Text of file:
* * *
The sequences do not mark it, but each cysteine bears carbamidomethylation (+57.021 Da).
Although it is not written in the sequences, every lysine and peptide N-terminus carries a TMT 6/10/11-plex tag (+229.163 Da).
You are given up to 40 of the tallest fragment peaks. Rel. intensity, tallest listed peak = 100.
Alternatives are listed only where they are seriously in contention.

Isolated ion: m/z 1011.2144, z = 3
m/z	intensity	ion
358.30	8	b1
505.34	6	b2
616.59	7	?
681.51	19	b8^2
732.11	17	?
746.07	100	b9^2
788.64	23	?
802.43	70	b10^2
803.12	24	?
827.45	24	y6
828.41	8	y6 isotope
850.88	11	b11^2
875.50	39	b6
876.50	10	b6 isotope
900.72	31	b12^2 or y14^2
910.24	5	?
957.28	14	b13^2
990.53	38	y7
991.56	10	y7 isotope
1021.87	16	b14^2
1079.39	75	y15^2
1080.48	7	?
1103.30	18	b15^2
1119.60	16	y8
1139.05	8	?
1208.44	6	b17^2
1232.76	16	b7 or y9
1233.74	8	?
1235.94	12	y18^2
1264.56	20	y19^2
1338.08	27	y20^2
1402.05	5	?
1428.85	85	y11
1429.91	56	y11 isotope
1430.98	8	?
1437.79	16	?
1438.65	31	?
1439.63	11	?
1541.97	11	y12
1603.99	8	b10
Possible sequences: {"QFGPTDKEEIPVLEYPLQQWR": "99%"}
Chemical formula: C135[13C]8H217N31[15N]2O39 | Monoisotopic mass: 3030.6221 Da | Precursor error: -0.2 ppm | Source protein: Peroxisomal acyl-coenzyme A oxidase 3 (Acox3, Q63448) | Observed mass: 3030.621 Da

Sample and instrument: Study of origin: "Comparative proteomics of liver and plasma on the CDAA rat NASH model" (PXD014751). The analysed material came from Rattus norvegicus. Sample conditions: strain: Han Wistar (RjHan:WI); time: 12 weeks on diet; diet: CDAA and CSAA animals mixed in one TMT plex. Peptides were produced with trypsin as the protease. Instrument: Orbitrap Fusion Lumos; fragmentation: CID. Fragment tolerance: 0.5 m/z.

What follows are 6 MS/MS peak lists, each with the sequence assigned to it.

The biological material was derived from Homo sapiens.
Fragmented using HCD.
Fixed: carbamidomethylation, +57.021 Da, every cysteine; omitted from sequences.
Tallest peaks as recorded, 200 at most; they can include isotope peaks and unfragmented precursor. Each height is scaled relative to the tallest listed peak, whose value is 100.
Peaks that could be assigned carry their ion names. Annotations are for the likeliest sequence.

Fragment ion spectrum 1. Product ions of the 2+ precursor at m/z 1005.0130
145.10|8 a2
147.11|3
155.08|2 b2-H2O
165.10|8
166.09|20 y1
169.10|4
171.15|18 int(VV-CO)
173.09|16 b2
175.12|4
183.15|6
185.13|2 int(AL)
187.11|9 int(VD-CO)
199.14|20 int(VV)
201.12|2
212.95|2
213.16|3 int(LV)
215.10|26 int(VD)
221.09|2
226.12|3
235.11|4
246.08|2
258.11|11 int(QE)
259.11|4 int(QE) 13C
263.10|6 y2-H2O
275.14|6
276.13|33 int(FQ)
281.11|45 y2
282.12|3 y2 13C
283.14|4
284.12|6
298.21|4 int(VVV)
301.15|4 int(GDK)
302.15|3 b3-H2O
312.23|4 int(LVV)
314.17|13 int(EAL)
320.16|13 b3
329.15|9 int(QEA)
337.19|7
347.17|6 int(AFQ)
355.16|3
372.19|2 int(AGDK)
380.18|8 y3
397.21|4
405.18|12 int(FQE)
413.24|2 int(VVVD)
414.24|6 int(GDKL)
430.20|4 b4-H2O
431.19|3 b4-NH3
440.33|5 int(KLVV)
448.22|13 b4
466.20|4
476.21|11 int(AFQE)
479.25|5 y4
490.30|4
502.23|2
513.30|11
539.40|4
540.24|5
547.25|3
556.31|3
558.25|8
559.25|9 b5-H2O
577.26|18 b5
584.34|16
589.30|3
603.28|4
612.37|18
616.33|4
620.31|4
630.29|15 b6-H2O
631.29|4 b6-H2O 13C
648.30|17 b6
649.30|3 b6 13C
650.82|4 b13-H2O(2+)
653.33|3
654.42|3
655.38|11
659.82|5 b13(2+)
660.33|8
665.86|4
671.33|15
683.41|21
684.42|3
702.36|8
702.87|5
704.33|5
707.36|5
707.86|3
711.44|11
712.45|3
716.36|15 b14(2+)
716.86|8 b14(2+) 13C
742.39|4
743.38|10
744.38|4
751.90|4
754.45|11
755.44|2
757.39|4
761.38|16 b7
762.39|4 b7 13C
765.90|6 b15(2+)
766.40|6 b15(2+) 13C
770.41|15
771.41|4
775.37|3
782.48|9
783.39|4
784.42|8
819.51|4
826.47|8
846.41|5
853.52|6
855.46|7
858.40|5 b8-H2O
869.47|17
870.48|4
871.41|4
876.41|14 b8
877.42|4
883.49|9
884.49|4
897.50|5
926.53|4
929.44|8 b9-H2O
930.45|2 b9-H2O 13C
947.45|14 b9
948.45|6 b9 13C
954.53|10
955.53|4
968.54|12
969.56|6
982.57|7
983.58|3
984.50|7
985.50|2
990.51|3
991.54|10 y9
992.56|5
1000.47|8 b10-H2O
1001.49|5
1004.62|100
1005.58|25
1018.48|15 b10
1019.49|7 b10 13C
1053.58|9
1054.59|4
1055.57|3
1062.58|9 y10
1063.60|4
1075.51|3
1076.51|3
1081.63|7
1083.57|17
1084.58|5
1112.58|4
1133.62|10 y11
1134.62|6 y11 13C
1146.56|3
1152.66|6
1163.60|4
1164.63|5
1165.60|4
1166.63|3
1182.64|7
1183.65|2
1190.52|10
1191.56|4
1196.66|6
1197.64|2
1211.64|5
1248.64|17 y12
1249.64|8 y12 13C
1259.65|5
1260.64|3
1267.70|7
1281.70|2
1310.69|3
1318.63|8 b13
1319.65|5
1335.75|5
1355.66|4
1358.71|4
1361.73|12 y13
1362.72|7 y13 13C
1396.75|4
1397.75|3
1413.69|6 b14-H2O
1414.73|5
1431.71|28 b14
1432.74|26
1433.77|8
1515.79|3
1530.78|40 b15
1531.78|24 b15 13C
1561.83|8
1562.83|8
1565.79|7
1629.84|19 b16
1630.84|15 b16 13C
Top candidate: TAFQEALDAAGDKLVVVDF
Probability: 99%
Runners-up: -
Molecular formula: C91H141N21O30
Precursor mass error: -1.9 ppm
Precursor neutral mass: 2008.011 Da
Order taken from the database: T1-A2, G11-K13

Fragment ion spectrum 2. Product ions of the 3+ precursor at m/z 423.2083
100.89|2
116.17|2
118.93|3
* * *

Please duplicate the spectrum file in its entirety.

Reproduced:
The sequences do not mark it, but each cysteine bears carbamidomethylation (+57.021 Da).
Although it is not written in the sequences, every lysine and peptide N-terminus carries a TMT 6/10/11-plex tag (+229.163 Da).
You are given up to 40 of the tallest fragment peaks. Rel. intensity, tallest listed peak = 100.
Alternatives are listed only where they are seriously in contention.

Isolated ion: m/z 1011.2144, z = 3
m/z	intensity	ion
358.30	8	b1
505.34	6	b2
616.59	7	?
681.51	19	b8^2
732.11	17	?
746.07	100	b9^2
788.64	23	?
802.43	70	b10^2
803.12	24	?
827.45	24	y6
828.41	8	y6 isotope
850.88	11	b11^2
875.50	39	b6
876.50	10	b6 isotope
900.72	31	b12^2 or y14^2
910.24	5	?
957.28	14	b13^2
990.53	38	y7
991.56	10	y7 isotope
1021.87	16	b14^2
1079.39	75	y15^2
1080.48	7	?
1103.30	18	b15^2
1119.60	16	y8
1139.05	8	?
1208.44	6	b17^2
1232.76	16	b7 or y9
1233.74	8	?
1235.94	12	y18^2
1264.56	20	y19^2
1338.08	27	y20^2
1402.05	5	?
1428.85	85	y11
1429.91	56	y11 isotope
1430.98	8	?
1437.79	16	?
1438.65	31	?
1439.63	11	?
1541.97	11	y12
1603.99	8	b10
Possible sequences: {"QFGPTDKEEIPVLEYPLQQWR": "99%"}
Chemical formula: C135[13C]8H217N31[15N]2O39 | Monoisotopic mass: 3030.6221 Da | Precursor error: -0.2 ppm | Source protein: Peroxisomal acyl-coenzyme A oxidase 3 (Acox3, Q63448) | Observed mass: 3030.621 Da

Sample and instrument: Study of origin: "Comparative proteomics of liver and plasma on the CDAA rat NASH model" (PXD014751). The analysed material came from Rattus norvegicus. Sample conditions: strain: Han Wistar (RjHan:WI); time: 12 weeks on diet; diet: CDAA and CSAA animals mixed in one TMT plex. Peptides were produced with trypsin as the protease. Instrument: Orbitrap Fusion Lumos; fragmentation: CID. Fragment tolerance: 0.5 m/z.

What follows are 6 MS/MS peak lists, each with the sequence assigned to it.

The biological material was derived from Homo sapiens.
Fragmented using HCD.
Fixed: carbamidomethylation, +57.021 Da, every cysteine; omitted from sequences.
Tallest peaks as recorded, 200 at most; they can include isotope peaks and unfragmented precursor. Each height is scaled relative to the tallest listed peak, whose value is 100.
Peaks that could be assigned carry their ion names. Annotations are for the likeliest sequence.

Fragment ion spectrum 1. Product ions of the 2+ precursor at m/z 1005.0130
145.10|8 a2
147.11|3
155.08|2 b2-H2O
165.10|8
166.09|20 y1
169.10|4
171.15|18 int(VV-CO)
173.09|16 b2
175.12|4
183.15|6
185.13|2 int(AL)
187.11|9 int(VD-CO)
199.14|20 int(VV)
201.12|2
212.95|2
213.16|3 int(LV)
215.10|26 int(VD)
221.09|2
226.12|3
235.11|4
246.08|2
258.11|11 int(QE)
259.11|4 int(QE) 13C
263.10|6 y2-H2O
275.14|6
276.13|33 int(FQ)
281.11|45 y2
282.12|3 y2 13C
283.14|4
284.12|6
298.21|4 int(VVV)
301.15|4 int(GDK)
302.15|3 b3-H2O
312.23|4 int(LVV)
314.17|13 int(EAL)
320.16|13 b3
329.15|9 int(QEA)
337.19|7
347.17|6 int(AFQ)
355.16|3
372.19|2 int(AGDK)
380.18|8 y3
397.21|4
405.18|12 int(FQE)
413.24|2 int(VVVD)
414.24|6 int(GDKL)
430.20|4 b4-H2O
431.19|3 b4-NH3
440.33|5 int(KLVV)
448.22|13 b4
466.20|4
476.21|11 int(AFQE)
479.25|5 y4
490.30|4
502.23|2
513.30|11
539.40|4
540.24|5
547.25|3
556.31|3
558.25|8
559.25|9 b5-H2O
577.26|18 b5
584.34|16
589.30|3
603.28|4
612.37|18
616.33|4
620.31|4
630.29|15 b6-H2O
631.29|4 b6-H2O 13C
648.30|17 b6
649.30|3 b6 13C
650.82|4 b13-H2O(2+)
653.33|3
654.42|3
655.38|11
659.82|5 b13(2+)
660.33|8
665.86|4
671.33|15
683.41|21
684.42|3
702.36|8
702.87|5
704.33|5
707.36|5
707.86|3
711.44|11
712.45|3
716.36|15 b14(2+)
716.86|8 b14(2+) 13C
742.39|4
743.38|10
744.38|4
751.90|4
754.45|11
755.44|2
757.39|4
761.38|16 b7
762.39|4 b7 13C
765.90|6 b15(2+)
766.40|6 b15(2+) 13C
770.41|15
771.41|4
775.37|3
782.48|9
783.39|4
784.42|8
819.51|4
826.47|8
846.41|5
853.52|6
855.46|7
858.40|5 b8-H2O
869.47|17
870.48|4
871.41|4
876.41|14 b8
877.42|4
883.49|9
884.49|4
897.50|5
926.53|4
929.44|8 b9-H2O
930.45|2 b9-H2O 13C
947.45|14 b9
948.45|6 b9 13C
954.53|10
955.53|4
968.54|12
969.56|6
982.57|7
983.58|3
984.50|7
985.50|2
990.51|3
991.54|10 y9
992.56|5
1000.47|8 b10-H2O
1001.49|5
1004.62|100
1005.58|25
1018.48|15 b10
1019.49|7 b10 13C
1053.58|9
1054.59|4
1055.57|3
1062.58|9 y10
1063.60|4
1075.51|3
1076.51|3
1081.63|7
1083.57|17
1084.58|5
1112.58|4
1133.62|10 y11
1134.62|6 y11 13C
1146.56|3
1152.66|6
1163.60|4
1164.63|5
1165.60|4
1166.63|3
1182.64|7
1183.65|2
1190.52|10
1191.56|4
1196.66|6
1197.64|2
1211.64|5
1248.64|17 y12
1249.64|8 y12 13C
1259.65|5
1260.64|3
1267.70|7
1281.70|2
1310.69|3
1318.63|8 b13
1319.65|5
1335.75|5
1355.66|4
1358.71|4
1361.73|12 y13
1362.72|7 y13 13C
1396.75|4
1397.75|3
1413.69|6 b14-H2O
1414.73|5
1431.71|28 b14
1432.74|26
1433.77|8
1515.79|3
1530.78|40 b15
1531.78|24 b15 13C
1561.83|8
1562.83|8
1565.79|7
1629.84|19 b16
1630.84|15 b16 13C
Top candidate: TAFQEALDAAGDKLVVVDF
Probability: 99%
Runners-up: -
Molecular formula: C91H141N21O30
Precursor mass error: -1.9 ppm
Precursor neutral mass: 2008.011 Da
Order taken from the database: T1-A2, G11-K13

Fragment ion spectrum 2. Product ions of the 3+ precursor at m/z 423.2083
100.89|2
116.17|2
118.93|3